Talking About IKEA

I recently accompanied a friend to IKEA to help him pick out some bedroom furnishings. While he perused the aisles looking for the perfect ceiling lamp, I noticed that there were still a good number of shoppers in the building. I know that IKEA is generally the go-to place for affordable furniture but I had not realized that sales would still be brisk during weekdays. It is no wonder that the furniture giant continues to expand its empire worldwide.

Each year, Interbrand (a brand consulting firm) puts together a list of Top 100 Best Global Brands. In 2011, IKEA ranked 31. I then wondered: what is IKEA’s popularity amongst the web community?

I used a tool called Twitalyzer to help me get a snippet of the brand’s activity on Twitter. I focused my sights on IKEA Canada.

Here are the results that the tool returned:

IKEA Canada has an average Twitalyzer Impact score in the last 30 days of 7.3% (putting them in the 93rd percentile of all Twitter users) and is classified by Twitalyzer as a Everyday User (having a small circle of influence but great potential.)

When we last looked about 0 minutes ago, IKEA Canada had 16,411 followers and was following 928 other Twitter users.

Note: impact refers to “a combination of the following factors: the number of followers a user has, the number of references and citations of the user, how often the user is retweeted, and how often the user is retweeting other people, and the relative frequency at which the user posts updates.

Although numbers usually tell a splashier story, I have a bias toward qualitative data because I find that the results offer a deeper insight on what is actually going on. I wanted to use Twitalyzer to look at tweet content but was disappointed to find that the free version of the app only shows a list of the most recent 10 Twitter users who have @mentioned IKEA Canada; the app does not show me the actual content of their conversations. To get around this, I manually browsed to each of the individual Twitter accounts to hunt for the specific tweets.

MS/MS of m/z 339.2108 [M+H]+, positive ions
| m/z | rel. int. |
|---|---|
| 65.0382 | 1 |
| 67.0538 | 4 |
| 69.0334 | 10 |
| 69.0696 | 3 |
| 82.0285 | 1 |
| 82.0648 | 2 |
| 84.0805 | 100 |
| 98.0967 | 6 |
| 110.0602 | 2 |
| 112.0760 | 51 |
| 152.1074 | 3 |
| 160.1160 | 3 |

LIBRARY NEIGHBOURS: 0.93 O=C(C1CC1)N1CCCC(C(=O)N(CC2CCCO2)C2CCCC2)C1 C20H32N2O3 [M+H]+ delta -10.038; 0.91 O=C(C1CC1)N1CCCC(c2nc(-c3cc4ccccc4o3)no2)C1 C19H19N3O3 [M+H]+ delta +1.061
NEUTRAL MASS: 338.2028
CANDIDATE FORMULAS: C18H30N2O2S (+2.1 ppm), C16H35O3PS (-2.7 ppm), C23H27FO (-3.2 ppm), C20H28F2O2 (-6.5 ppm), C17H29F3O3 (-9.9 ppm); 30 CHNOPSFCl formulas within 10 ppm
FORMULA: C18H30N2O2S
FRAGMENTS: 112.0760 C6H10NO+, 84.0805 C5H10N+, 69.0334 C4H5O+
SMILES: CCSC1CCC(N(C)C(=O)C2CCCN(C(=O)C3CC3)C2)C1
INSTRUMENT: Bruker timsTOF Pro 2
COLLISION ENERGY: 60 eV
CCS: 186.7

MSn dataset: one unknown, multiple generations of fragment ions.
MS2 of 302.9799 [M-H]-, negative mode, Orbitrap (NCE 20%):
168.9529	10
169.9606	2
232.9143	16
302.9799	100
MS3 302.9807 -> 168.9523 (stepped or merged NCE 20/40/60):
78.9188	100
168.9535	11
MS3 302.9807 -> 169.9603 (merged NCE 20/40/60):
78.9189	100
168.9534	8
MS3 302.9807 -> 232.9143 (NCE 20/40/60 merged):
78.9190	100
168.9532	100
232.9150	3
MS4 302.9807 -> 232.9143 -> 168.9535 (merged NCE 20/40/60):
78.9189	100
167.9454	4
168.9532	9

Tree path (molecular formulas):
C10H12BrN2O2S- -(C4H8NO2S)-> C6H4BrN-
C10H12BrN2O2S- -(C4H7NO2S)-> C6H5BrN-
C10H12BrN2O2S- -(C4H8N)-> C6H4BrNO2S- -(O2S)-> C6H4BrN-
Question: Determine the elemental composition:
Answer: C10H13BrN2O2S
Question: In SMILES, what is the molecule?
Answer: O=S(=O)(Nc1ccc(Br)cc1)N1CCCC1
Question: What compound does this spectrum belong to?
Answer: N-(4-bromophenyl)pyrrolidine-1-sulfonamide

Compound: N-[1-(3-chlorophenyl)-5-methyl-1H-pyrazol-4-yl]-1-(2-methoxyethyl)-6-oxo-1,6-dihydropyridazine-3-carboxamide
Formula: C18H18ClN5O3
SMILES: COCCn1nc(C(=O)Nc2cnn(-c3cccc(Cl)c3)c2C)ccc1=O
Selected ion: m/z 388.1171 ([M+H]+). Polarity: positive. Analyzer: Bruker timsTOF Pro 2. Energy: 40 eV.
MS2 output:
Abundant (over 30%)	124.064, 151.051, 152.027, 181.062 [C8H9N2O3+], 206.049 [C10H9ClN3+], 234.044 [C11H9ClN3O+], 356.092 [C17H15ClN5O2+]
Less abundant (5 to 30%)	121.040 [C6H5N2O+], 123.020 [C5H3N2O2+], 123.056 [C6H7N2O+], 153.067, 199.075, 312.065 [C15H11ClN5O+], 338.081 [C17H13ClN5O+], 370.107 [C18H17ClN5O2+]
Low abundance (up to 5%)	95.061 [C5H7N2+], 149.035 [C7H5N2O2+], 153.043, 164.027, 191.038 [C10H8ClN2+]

Here is where qualitative data can get interesting. How do you determine the meaning behind the content? First of all, you need to code the content based on the emotion of the conversation. A typical scale used in marketing is to code negative comments with -1, neutral comments with 0, and positive comments with +1.

Here are 10 recent mentions for @IKEACanada along with my coding noted within parentheses:

eleenie @eleenie
@MaybellineCAN #BBCream Shopping spree at @IKEACanada. Seriously in need of some organization solutions in my home.  (+1)

Jenn Petrichenko @JPetrichenko
Well, slept in until 1500 today, so mot much done. But I DID have a successful shopping trip at @IKEACanada #Coqutilam. Hurrah shelves! (+1)

HoTtawa @its_hottawa
Why are @ikeacanada carts so impossible to maneuver ? Everyone’s carts are horizontal to their forward-facing bodies. (-1)

Ryan Kirkpatrick @Ryan3yyc
When @IKEACanada screws up and doesn’t put critical parts in their boxes they should have to deliver missing parts. #wastedafternoondriving (-1)

Eileen Fisher @YMCbuzz
Love these decor finds from @IKEACanada that @SarahGunnStyle loves. I’m all inspired now 🙂 (+1)

Jeff Leiper @jleiper
Thanks to @IKEACanada for taking my word on non-functioning lamp bought last weekend, lack of receipt, no packaging. Easy exchange! (+1)